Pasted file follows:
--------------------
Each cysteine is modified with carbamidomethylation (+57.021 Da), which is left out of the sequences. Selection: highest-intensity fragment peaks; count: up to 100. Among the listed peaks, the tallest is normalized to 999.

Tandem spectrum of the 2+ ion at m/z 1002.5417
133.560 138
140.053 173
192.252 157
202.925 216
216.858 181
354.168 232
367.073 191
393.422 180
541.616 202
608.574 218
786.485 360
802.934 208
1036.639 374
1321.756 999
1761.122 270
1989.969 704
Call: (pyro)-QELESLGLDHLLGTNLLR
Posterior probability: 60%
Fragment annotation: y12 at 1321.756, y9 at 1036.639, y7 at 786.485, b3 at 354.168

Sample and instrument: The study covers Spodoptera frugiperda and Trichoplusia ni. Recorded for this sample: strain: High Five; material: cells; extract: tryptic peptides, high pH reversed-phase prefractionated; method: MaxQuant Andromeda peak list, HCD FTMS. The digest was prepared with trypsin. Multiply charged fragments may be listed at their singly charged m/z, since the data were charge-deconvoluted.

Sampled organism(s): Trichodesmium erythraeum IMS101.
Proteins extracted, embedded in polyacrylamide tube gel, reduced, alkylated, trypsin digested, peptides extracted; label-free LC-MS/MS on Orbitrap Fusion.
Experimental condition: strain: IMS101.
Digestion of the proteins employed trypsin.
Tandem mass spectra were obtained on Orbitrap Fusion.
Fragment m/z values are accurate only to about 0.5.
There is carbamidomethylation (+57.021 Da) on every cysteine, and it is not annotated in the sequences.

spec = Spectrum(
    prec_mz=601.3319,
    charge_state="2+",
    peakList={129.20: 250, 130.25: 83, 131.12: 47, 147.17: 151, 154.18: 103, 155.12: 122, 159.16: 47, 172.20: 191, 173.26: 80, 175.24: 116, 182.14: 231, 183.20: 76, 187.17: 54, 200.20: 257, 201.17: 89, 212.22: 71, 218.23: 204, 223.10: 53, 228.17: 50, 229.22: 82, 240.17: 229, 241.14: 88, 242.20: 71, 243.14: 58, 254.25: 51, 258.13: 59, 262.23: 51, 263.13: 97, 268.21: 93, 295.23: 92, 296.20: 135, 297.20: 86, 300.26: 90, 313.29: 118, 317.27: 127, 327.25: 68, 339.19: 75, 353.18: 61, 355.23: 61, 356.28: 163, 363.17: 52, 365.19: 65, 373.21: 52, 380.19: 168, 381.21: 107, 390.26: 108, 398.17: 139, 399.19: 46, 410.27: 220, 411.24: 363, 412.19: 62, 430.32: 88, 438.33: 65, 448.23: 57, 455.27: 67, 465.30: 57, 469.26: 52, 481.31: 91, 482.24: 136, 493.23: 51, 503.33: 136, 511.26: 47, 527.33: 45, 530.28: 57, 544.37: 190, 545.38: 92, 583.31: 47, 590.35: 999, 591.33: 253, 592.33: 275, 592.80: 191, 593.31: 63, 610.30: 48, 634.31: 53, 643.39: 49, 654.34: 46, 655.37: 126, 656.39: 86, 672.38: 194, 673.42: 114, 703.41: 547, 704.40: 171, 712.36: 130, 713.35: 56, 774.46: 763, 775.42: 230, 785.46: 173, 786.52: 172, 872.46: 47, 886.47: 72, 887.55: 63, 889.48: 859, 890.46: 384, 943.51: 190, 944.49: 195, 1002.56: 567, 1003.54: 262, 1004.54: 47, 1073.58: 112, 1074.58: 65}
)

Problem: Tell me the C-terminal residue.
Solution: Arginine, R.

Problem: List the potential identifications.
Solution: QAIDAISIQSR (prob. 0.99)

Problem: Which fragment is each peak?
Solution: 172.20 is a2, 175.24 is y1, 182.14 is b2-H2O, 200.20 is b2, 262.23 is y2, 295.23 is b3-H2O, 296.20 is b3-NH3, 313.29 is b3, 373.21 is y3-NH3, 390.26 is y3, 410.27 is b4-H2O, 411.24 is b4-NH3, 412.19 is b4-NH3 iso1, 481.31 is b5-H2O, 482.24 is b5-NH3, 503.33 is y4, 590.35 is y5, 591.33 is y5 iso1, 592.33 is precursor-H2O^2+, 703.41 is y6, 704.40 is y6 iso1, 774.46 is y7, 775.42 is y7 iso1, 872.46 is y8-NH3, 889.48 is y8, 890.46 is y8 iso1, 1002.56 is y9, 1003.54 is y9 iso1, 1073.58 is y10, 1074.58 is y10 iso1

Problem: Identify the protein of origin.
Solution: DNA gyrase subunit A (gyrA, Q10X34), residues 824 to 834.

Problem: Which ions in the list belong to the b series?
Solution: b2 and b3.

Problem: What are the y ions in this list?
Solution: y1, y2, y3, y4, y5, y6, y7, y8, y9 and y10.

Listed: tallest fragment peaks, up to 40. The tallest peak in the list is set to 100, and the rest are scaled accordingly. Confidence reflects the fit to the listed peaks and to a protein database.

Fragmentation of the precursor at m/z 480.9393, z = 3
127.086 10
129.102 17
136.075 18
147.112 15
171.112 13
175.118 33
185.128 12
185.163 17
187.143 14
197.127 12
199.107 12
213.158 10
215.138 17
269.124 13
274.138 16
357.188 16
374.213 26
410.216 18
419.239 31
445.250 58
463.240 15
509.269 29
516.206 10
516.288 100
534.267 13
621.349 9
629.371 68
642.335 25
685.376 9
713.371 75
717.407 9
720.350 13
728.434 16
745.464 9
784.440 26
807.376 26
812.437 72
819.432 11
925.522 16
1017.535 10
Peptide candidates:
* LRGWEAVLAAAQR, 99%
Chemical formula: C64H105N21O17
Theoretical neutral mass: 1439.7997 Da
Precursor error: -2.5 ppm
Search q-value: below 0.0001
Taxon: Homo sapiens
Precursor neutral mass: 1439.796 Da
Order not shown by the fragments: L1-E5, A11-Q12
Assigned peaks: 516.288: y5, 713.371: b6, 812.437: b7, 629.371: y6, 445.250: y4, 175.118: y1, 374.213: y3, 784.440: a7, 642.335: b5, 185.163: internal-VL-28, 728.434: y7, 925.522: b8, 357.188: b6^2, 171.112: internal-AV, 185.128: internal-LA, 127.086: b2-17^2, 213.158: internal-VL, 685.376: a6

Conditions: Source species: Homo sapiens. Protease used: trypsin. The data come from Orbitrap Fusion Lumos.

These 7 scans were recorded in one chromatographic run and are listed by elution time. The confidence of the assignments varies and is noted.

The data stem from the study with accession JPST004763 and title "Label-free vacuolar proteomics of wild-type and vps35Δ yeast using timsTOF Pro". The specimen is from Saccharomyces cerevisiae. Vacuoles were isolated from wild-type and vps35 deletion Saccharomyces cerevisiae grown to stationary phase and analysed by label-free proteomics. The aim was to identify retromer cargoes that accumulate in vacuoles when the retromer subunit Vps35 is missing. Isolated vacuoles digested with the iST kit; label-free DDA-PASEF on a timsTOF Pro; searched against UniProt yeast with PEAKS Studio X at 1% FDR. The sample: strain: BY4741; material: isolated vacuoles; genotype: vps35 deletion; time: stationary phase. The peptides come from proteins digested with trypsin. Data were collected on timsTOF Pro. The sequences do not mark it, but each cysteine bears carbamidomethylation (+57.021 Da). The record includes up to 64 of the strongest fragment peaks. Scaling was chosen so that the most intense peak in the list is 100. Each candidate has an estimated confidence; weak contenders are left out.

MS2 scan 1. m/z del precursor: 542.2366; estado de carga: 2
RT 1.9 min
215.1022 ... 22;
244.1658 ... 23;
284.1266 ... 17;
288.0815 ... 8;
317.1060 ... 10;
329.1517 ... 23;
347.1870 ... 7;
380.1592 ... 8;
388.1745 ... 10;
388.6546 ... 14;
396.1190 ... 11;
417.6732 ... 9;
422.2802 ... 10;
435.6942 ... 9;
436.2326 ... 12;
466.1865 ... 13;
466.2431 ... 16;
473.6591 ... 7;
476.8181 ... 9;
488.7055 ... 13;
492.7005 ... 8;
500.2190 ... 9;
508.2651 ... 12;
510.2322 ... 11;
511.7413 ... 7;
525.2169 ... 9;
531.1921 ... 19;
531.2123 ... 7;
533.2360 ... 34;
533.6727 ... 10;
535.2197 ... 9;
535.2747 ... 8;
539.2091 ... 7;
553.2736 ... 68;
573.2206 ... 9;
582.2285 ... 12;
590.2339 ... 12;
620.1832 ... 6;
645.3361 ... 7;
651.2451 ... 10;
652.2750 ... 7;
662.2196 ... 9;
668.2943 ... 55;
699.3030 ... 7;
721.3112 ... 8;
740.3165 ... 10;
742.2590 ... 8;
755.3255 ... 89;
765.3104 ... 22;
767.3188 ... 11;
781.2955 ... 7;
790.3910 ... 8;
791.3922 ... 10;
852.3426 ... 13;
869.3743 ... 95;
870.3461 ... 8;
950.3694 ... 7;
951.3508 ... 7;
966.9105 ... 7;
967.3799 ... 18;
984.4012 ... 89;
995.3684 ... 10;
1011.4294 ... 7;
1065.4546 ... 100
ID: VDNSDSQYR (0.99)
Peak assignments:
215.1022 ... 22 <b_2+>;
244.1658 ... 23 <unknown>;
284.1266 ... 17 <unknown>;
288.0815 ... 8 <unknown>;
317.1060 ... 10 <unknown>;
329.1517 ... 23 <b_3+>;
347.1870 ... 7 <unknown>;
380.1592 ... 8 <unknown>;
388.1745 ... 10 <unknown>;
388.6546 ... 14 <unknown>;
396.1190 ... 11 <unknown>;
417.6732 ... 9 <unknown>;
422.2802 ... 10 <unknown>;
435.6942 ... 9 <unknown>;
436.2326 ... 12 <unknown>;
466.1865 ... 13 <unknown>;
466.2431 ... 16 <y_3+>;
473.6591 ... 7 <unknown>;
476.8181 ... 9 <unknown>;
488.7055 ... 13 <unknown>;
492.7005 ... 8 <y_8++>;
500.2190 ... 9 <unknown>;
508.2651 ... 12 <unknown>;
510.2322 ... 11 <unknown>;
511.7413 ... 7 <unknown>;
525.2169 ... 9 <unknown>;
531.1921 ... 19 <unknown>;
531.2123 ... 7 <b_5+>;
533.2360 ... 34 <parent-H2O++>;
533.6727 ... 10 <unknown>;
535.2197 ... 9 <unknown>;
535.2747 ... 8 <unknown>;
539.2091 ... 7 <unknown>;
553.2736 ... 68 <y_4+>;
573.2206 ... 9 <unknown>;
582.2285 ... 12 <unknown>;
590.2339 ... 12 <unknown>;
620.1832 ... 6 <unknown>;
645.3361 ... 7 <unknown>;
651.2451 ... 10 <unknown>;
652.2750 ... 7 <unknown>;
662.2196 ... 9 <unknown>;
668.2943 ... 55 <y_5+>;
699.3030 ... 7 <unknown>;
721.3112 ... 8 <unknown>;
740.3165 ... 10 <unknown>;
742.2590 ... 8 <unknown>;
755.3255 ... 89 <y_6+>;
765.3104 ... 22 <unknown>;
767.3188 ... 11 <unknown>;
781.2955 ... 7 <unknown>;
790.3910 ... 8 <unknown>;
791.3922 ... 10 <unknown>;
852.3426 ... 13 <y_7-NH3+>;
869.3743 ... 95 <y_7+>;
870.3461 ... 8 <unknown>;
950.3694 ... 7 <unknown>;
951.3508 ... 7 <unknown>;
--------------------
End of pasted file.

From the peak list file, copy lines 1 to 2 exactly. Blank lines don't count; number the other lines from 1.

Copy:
Each cysteine is modified with carbamidomethylation (+57.021 Da), which is left out of the sequences. Selection: highest-intensity fragment peaks; count: up to 100. Among the listed peaks, the tallest is normalized to 999.

Tandem spectrum of the 2+ ion at m/z 1002.5417